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ANALYSIS: Why low-cost carriers are looking towards GDSs

Defining a low-cost carrier is almost an industry in itself. IATA has a list of twelve characteristics, but admits "that there is no standard business model or definition".

From an IT and distribution perspective, the most compelling definition of a low-cost carrier is an airline whose primary sales channels are direct. Traditionally, intermediaries are frowned upon as taking away margins, global distribution systems are too expensive, online travel agents commoditise the product - taking a cut and nicking your brand - while travel agents are only interested in what is good for them.

But like many of the entries in the theoretical low-cost rule book, this traditional focus on direct distribution is taking some interesting turns. And the three largest distributors of air content - Sabre, Amadeus and Travelport - are at the heart of the changing dynamics.

Some differences in approach between the three are starting to emerge, but one refrain is constant - as budget airlines mature, they need GDS distribution to expand beyond their core domestic markets, particularly if they want to attract higher-yielding customers from the corporate travel world.

Derek Sharp, president and managing director Americas and airline IT solutions at Travelport, explains: "We can accommodate LCC content from a technology perspective, but we need to figure out a value proposition for the LCCs."

Part of the value proposition is justifying to no-frills carriers the return on investment through working with a GDS. Commercial models employed by GDSs again vary. In the mega-billion-dollar industry, getting details of the exact money flows can be difficult. But Sabre and Amadeus differ from Travelport in that both have a strong business hosting airline IT systems, SabreSonic and Altea respectively.

Alessandro Ciancimino, vice-president airline solutions at Sabre, readily admits that there are "economies of scale that exist when negotiating with a vendor across multiple products". He referred to its relationship with JetBlue, the US-based airline that is seen as a no-frills carrier and uses SabreSonic.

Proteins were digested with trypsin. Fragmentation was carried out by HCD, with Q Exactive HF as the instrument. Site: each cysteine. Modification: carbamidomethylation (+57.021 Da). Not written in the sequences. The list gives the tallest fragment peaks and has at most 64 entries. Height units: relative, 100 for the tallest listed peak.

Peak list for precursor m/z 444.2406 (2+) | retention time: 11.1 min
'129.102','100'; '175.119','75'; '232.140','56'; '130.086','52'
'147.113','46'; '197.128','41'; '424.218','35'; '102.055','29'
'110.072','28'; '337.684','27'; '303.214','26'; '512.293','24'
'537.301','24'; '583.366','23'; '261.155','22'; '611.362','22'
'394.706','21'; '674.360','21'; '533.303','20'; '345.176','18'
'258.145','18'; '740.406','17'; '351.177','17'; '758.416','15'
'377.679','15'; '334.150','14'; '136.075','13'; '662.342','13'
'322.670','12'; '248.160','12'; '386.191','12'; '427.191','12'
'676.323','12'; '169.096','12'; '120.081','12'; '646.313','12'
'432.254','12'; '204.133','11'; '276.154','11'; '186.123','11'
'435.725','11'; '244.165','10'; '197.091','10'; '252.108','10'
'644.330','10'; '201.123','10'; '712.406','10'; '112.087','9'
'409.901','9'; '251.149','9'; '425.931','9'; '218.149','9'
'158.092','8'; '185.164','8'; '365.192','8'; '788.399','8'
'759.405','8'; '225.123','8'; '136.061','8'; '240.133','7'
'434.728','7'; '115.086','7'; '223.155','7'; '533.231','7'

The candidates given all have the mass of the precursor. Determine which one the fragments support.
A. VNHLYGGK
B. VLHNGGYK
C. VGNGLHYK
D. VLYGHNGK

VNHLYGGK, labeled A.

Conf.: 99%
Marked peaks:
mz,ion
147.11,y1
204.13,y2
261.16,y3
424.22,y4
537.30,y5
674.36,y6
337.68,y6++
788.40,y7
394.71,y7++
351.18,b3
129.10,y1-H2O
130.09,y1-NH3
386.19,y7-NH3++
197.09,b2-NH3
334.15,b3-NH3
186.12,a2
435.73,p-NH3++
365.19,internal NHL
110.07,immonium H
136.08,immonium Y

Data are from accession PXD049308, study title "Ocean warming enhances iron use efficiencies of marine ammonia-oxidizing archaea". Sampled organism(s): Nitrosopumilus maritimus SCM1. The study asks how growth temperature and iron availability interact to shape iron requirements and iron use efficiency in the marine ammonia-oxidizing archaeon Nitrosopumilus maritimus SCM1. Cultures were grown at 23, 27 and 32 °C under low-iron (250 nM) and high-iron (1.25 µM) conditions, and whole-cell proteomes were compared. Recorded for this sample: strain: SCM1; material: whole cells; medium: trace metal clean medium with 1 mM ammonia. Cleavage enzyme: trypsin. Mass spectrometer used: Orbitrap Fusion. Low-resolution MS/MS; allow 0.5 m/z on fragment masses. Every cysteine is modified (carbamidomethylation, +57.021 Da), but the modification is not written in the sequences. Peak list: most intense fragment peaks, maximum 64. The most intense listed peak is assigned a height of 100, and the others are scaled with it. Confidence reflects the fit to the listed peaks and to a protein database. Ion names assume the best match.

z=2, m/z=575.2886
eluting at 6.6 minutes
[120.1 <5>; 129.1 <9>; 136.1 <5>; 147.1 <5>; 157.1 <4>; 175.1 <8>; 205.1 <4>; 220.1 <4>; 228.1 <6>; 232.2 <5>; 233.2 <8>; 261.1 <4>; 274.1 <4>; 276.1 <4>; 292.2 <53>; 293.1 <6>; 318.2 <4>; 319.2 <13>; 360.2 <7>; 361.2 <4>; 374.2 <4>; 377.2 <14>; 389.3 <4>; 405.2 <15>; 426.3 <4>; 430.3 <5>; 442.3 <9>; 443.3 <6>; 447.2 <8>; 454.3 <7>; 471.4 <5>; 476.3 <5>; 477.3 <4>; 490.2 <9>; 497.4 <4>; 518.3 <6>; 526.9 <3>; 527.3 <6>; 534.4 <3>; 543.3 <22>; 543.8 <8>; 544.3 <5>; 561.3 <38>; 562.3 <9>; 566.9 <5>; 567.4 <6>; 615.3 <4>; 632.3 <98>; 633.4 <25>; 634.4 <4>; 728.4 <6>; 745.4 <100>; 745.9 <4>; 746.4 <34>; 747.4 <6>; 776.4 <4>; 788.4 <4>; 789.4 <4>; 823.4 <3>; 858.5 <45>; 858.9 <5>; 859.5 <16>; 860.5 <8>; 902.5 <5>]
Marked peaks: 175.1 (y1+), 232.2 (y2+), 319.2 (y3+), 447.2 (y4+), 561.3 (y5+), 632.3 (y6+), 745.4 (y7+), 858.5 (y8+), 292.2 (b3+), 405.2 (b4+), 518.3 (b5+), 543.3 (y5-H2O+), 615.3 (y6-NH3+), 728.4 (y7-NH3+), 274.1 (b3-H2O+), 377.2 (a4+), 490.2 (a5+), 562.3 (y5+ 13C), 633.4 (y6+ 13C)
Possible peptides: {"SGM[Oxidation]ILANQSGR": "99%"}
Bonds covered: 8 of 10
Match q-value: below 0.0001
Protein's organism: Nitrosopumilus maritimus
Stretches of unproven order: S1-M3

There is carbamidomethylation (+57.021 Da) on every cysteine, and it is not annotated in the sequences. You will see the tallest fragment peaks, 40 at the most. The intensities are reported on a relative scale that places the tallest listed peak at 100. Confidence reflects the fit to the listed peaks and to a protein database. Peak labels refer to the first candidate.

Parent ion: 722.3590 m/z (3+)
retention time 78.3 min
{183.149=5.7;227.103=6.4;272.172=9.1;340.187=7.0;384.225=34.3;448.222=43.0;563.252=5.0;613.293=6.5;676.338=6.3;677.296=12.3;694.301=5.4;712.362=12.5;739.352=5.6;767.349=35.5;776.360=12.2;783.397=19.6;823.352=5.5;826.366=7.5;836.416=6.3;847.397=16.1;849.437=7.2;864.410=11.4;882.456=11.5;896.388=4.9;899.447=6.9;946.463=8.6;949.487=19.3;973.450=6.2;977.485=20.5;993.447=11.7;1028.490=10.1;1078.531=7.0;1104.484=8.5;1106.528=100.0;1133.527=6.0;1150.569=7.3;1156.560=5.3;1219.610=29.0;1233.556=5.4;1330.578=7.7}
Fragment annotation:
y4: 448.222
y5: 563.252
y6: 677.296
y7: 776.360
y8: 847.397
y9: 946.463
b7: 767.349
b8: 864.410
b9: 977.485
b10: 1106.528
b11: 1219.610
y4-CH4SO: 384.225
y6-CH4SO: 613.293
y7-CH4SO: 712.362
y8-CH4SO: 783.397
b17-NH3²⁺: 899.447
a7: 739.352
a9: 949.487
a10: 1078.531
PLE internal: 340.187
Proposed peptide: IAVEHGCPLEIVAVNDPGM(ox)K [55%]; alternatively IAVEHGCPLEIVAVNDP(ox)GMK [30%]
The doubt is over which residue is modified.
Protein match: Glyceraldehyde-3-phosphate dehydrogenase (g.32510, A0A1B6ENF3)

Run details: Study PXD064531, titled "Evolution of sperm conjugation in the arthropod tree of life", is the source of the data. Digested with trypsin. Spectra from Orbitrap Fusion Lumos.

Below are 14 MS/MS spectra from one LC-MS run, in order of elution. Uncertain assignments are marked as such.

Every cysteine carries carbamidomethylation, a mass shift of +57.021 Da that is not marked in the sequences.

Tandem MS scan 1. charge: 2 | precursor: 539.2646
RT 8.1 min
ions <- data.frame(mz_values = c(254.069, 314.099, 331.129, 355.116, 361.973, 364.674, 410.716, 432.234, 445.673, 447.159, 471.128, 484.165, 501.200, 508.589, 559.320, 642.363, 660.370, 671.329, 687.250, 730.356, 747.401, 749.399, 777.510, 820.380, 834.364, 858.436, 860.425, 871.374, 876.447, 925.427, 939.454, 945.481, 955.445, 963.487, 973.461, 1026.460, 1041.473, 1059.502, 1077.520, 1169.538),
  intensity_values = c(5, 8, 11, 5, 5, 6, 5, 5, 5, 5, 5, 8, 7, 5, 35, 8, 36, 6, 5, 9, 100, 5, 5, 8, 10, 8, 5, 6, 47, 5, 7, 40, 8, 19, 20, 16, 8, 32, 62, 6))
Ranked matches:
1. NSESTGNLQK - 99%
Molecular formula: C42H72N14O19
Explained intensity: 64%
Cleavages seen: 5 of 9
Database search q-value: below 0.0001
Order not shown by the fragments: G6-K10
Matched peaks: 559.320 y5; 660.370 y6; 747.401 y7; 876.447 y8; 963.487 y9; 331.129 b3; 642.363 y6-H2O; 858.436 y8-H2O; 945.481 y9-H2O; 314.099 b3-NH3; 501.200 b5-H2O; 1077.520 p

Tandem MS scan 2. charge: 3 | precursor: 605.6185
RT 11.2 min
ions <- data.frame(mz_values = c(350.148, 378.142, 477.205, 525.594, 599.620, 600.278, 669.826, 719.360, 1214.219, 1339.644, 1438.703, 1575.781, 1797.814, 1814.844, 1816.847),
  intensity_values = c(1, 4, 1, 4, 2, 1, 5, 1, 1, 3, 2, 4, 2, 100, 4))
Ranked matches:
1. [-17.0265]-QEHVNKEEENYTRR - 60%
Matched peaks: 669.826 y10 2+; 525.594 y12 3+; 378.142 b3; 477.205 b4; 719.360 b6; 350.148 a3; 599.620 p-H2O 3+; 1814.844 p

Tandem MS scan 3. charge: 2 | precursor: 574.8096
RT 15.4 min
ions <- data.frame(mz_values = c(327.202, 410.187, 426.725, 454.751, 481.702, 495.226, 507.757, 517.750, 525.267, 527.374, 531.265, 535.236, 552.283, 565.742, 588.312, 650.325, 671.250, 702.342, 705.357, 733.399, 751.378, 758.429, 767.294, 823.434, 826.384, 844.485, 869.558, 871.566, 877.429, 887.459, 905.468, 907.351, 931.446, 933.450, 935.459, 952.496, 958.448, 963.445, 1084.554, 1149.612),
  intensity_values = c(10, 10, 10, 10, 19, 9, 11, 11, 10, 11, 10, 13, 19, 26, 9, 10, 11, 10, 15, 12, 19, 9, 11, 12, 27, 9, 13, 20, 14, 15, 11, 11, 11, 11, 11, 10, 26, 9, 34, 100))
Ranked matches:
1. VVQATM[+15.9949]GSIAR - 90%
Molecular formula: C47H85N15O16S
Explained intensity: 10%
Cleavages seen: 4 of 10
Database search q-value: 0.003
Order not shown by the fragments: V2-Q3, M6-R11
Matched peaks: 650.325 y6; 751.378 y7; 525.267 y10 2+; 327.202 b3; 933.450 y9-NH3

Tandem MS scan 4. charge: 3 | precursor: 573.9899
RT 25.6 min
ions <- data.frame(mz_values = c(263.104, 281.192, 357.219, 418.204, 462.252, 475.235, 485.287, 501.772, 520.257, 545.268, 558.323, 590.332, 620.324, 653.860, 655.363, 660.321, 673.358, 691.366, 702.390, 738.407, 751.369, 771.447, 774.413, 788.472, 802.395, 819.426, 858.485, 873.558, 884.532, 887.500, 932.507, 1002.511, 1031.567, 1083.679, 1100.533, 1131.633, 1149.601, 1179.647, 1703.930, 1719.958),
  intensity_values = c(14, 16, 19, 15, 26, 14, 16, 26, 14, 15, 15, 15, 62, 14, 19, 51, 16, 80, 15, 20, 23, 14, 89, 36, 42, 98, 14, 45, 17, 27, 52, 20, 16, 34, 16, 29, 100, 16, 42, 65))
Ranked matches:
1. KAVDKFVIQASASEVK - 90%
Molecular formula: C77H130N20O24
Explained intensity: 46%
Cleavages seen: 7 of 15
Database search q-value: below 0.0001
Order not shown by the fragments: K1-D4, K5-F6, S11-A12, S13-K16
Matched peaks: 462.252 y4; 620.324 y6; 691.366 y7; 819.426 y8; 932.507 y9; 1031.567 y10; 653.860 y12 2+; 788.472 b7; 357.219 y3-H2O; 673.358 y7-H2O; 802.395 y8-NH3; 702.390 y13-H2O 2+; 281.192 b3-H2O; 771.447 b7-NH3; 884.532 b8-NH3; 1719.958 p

"JetBlue started out in the GDS, but it dropped us in favour of a direct strategy," he explains. "But it was unable to convert the traffic that was coming direct that normally would have been handled by the GDS. Yields suffered so we started working together again."

Alexandre Jorre, commercial marketing senior manager for Amadeus IT Group Air Traffic Travel Intelligence Solutions, notes the increasing crossover between distribution and passenger service systems, "our current focus with the LCC community is on distribution and we try to separate the two very clearly". He adds: "We only charge when a booking is made, which shifts the distribution cost from fixed to variable."

Travelport does not have a direct competitor to SabreSonic or Altea, but it does have a relationship with Navitaire, a leading passenger service and computer reservation system (PSS/CRS) provider which has its roots firmly in the low-cost sector.

Sharp explains that Navitaire also had to adapt to the changing dynamics of budget airlines. "Navitaire operates a basic but efficient 'LCC in a box' product, at a price point which works for its core customers," he says.

"But as it has attracted more hybrid carriers, and its existing customers have moved into new areas, it needed a technology partner to provide these products. Travelport have built a range of bolt-on solutions which budget carriers can use to close the gap between their Navitaire CRS/PSS link and our distribution reach."